Palestinian aid conference aims to bolster Abbas

PARIS (Reuters) – France hosts an international aid conference on Monday to raise funds for the Western-backed Palestinian Authority and strengthen President Mahmoud Abbas against Hamas Islamists as he negotiates peace with Israel.

The one-day meeting is the financial sequel to last month’s U.S.-sponsored Annapolis conference at which formal peace talks were launched with a view to brokering a deal on Palestinian statehood by the end of 2008.

But with Israeli checkpoints stifling economic development in the West Bank and Abbas’s Fatah locked in a power struggle with Hamas, which took Gaza by force in June, there are doubts about how effective the donors’ aid will be.

“They are trying to reinforce Mahmoud Abbas, but they are in a real bind,” said Philippe Moreau Defarges of the French Institute of International Relations (IFRI).

“There is a power struggle between Mahmoud Abbas and Hamas and it is absolutely not settled. The international community can do all it wants, it changes nothing,” he added.

Hamas won a parliamentary election in January 2006, prompting the West to impose economic sanctions that were only lifted when Abbas sacked the Hamas-led government after Hamas took control of Gaza.

While the conference will focus on plans to boost the Palestinian economy, envoys from dozens of countries will discuss the contentious issue of security, which could become the focus of attention.

“We are rather in a positive dynamic, with above all the idea of indeed building the foundations of a Palestinian state,” a French diplomat told reporters ahead of the meeting, dubbed the “International donors’ conference for the Palestinian state”.

France has invited the foreign ministers of 69 countries to attend — the states that were at Annapolis, as well as all of the European Union and key political and economic players.


The Palestinian Authority will ask donors for around $5.6 billion over three years, to be used for budgetary support and development in the West Bank and Hamas-controlled Gaza.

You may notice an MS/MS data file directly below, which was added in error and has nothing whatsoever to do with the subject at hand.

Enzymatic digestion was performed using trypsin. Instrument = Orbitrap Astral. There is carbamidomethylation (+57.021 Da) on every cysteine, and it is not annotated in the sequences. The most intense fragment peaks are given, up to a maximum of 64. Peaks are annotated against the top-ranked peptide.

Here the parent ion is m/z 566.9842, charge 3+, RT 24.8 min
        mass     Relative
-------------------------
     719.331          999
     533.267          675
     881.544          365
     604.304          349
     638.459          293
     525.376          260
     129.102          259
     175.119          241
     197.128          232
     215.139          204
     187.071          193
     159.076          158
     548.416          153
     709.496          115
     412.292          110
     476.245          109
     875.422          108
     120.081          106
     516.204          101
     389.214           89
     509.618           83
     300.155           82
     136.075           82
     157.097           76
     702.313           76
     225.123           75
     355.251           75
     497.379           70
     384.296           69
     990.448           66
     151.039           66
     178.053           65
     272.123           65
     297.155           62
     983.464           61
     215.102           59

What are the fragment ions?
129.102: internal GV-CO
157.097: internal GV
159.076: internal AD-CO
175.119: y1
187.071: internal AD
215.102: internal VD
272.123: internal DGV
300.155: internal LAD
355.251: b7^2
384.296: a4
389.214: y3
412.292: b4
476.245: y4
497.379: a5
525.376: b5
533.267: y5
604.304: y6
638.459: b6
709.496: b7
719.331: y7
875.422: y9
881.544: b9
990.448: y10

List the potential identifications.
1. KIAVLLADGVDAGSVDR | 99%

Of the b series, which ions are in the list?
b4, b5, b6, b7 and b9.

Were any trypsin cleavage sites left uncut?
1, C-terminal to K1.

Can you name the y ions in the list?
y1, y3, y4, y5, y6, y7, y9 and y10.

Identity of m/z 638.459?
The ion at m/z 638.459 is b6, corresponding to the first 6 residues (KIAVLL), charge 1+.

“This conference is clearly part of a political process and we also want to support this political process,” a second diplomat told reporters at a pre-conference briefing.

Regional powers Syria, Jordan, Egypt and Saudi Arabia are among the guests, as are Russia, India and China. The United States will be represented by Secretary of State Condoleezza Rice, and Israeli Foreign Minister Tzipi Livni will also attend.

Donor nations have been poring over a reform program drawn up by the Palestinian Authority aimed at boosting the Palestinian economy and includes plans to cut the public deficit to 16 or 17 percent of gross domestic product from 27 or 28 percent currently, one diplomat said.

But the World Bank, which will also attend the meeting, said on Thursday that such plans would not be enough to revive the economy if Israel did not lift trade and travel restrictions.

Israel has so far balked at removing its hundreds of checkpoints that criss-cross the occupied West Bank, citing security concerns. It has tightened its military and economic cordon around the Gaza Strip since Hamas seized control.

Asked whether Israel was prepared to lift the checkpoints, the first diplomat said: “Israel is not alone in saying ‘Yes, we don’t rule it out, it is possible, but at the same time that requires that the security conditions improve’.”

There will be some pressure on donor countries to make their aid conditional on Israel lifting its checkpoints. So far only Britain had done so for part of its aid, the diplomat said.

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